The Writing Party
I usually write in the morning, but because I’m working on a book now and this column and a weekly column for the Good Men Project, I need to return to my desk in the middle of the day if I’m going to attend to all these commitments. This is always a little challenging, because once I’m done writing in the morning, once I’ve spent a couple hours down the writing rabbit-hole, I’m ready to play with other people. I’m ready to read something, or watch something, or talk to someone, or go somewhere – in short, I’m ready to use all those other body parts beside my mind and fingers.
Nonetheless, back to the desk I must go. As I’ve written here before, I’m rarely in the mood to write when I begin writing. But when I begin writing in the middle of the day, my first inclination is always to see just how fast I can get the thing finished. This is a non-starting frame of mind. I cannot begin by dreaming of what I’ll do when I’m done. If I threw a party, and all I told my prospective guests about that party was: “I don’t what we’ll do, or what music we’ll listen to, or what I’ll serve for dinner, but I damn well know you’ll be out of my house by 10:00 PM sharp!” no one would come.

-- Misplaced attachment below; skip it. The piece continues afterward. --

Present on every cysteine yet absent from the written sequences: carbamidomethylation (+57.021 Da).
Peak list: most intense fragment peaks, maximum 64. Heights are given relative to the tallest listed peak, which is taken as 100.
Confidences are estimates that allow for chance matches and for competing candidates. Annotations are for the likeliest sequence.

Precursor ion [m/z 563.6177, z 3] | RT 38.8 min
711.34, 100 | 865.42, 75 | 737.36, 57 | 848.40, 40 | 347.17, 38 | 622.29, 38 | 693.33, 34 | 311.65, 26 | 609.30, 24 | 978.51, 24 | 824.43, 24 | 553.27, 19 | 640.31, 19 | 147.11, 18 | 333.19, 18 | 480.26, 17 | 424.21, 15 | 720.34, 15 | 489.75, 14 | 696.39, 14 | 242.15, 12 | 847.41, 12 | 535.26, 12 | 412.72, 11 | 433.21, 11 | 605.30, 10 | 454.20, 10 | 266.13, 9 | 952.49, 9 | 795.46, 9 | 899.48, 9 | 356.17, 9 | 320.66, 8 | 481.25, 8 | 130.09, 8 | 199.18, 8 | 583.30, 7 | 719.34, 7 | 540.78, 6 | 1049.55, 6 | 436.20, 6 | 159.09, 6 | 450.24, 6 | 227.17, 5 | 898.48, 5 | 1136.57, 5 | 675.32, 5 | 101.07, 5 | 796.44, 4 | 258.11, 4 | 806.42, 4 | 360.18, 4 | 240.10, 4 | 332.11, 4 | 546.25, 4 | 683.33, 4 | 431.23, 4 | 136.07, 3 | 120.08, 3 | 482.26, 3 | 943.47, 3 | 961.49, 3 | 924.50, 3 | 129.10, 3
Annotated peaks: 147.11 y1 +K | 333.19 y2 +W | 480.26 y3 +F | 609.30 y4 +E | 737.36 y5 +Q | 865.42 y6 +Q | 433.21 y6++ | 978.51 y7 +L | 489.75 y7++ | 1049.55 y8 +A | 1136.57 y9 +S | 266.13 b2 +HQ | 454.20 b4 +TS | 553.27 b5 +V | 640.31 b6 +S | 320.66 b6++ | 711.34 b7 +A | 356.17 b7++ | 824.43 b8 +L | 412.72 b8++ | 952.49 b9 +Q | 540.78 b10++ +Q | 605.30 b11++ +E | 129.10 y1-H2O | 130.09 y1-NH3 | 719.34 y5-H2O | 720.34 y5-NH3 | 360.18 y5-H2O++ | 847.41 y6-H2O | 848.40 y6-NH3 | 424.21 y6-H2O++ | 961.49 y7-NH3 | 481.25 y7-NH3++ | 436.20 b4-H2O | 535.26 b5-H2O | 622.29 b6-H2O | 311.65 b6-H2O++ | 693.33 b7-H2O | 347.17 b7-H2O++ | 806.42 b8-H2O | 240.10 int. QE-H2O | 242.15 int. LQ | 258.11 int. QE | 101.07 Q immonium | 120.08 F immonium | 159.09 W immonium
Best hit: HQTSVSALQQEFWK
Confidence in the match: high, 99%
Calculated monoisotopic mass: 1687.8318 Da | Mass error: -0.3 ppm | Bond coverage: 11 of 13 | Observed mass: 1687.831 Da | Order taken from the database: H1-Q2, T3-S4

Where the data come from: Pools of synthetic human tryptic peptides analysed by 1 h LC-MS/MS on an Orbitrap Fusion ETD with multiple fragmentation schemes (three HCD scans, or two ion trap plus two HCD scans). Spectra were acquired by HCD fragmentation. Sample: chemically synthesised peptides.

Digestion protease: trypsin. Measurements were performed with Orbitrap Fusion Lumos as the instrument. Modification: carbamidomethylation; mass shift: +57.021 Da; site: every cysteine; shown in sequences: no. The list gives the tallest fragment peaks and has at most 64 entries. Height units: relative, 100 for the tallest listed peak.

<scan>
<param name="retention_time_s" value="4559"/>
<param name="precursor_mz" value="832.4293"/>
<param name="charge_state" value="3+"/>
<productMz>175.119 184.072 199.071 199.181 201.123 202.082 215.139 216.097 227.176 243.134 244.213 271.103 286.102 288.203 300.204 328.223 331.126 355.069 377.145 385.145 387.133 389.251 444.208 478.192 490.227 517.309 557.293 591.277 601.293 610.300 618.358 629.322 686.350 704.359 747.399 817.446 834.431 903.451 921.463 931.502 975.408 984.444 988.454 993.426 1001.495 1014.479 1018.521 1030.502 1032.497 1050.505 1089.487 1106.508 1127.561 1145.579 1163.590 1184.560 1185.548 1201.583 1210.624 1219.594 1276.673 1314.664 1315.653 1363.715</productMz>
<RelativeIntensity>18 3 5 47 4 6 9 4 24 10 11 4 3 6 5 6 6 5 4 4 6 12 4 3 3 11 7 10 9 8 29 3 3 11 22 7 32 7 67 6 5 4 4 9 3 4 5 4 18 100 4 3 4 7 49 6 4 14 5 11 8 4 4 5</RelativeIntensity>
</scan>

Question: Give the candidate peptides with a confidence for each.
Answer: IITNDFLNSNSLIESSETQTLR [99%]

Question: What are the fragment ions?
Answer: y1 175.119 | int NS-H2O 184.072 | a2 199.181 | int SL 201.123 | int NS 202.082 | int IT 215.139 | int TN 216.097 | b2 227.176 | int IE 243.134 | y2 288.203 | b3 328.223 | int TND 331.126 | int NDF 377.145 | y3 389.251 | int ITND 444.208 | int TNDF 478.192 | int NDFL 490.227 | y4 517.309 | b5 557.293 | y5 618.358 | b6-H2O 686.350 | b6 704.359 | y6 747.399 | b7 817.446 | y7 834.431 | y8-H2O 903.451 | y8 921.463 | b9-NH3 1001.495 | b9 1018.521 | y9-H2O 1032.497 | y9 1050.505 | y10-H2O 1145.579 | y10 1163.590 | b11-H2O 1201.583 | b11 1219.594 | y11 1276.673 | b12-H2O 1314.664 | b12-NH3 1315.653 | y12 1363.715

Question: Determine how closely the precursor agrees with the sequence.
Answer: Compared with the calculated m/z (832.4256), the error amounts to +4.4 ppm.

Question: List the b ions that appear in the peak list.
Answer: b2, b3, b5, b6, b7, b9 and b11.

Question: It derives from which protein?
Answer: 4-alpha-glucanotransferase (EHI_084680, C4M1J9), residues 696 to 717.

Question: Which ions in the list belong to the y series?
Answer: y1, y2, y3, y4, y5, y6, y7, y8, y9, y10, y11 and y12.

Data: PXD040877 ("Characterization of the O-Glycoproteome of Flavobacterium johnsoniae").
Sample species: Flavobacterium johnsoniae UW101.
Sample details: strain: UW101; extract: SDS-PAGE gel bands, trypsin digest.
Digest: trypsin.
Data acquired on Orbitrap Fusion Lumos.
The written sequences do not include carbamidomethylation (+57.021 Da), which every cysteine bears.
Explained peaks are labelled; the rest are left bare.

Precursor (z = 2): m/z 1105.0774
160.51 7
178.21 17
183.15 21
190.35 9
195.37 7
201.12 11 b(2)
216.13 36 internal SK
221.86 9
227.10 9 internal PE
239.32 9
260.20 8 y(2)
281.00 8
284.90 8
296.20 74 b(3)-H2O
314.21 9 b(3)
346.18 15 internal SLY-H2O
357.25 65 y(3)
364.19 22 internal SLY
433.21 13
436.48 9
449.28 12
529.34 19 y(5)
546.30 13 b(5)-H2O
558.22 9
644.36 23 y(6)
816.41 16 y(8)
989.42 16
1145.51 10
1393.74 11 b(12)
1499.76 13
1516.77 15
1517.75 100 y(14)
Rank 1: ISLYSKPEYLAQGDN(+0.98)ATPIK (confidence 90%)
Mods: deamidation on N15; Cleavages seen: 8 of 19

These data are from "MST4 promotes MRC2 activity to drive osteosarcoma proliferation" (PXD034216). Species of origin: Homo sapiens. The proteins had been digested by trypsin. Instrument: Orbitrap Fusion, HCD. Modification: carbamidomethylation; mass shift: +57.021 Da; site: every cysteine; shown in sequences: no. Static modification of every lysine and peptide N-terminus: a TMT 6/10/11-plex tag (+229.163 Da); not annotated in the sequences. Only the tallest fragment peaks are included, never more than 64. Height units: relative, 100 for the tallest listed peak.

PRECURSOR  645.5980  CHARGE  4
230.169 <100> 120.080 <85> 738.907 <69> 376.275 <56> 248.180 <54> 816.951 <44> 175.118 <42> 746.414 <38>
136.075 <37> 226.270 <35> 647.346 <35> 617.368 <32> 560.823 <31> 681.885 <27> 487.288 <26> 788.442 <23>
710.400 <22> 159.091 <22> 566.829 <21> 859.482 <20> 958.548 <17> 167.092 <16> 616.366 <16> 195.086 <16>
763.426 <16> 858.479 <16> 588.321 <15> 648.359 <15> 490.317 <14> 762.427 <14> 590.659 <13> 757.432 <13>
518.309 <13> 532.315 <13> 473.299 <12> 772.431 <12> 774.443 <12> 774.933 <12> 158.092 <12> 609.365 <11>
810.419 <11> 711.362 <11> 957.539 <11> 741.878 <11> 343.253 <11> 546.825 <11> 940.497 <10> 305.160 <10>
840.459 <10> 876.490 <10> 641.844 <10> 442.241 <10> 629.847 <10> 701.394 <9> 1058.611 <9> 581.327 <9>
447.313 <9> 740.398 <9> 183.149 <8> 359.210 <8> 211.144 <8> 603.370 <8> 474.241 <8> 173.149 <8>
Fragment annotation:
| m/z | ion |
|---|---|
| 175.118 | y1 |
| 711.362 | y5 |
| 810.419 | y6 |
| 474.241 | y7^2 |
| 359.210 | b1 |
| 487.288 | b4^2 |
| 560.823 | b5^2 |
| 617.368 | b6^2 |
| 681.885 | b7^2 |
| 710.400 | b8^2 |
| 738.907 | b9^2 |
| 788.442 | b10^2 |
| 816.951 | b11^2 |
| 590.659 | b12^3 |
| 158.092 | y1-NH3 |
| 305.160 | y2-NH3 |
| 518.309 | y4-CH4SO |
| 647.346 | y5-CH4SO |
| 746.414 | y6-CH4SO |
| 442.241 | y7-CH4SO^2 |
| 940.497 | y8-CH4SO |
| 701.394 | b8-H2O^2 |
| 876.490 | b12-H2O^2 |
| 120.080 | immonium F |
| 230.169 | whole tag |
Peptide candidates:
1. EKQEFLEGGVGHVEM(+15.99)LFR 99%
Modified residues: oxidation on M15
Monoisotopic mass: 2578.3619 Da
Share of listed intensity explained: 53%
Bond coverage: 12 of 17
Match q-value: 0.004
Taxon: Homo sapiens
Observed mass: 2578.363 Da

So too with writing. Ideas are like invited guests. Who comes depends on the party. Some guests like a four-course dinner and lively conversation; others like loud music and tequila shots; still others, BBQ and croquet. As the host, I’ve got to decide the kind of party I want to throw. My options may be limitless, but whatever I choose becomes its own invitation. Soon, guests begin to arrive.
Not every single writing party’s a success, though I have learned by now the kinds I like, and I almost always enjoy who shows up to mine. They usually arrive in sandals and beads and smelling of patchouli, which leaves me, a V-neck sweater and khakis guy, as the odd man out. As the author, that’s just fine with me. I’m just the host. Plus, once this party’s done, I don’t miss them. Though I think of them often as I close the door to my workroom and head out into the world, feeling just as I would at the end of any good party, filled up from good company, having forgotten for the moment the lie of loneliness.
If you like the ideas and perspectives expressed here, feel free to contact me about individual coaching and group workshops.
Fearless Writing: How to Create Boldly and Write With Confidence.
You can find William at: williamkenower.com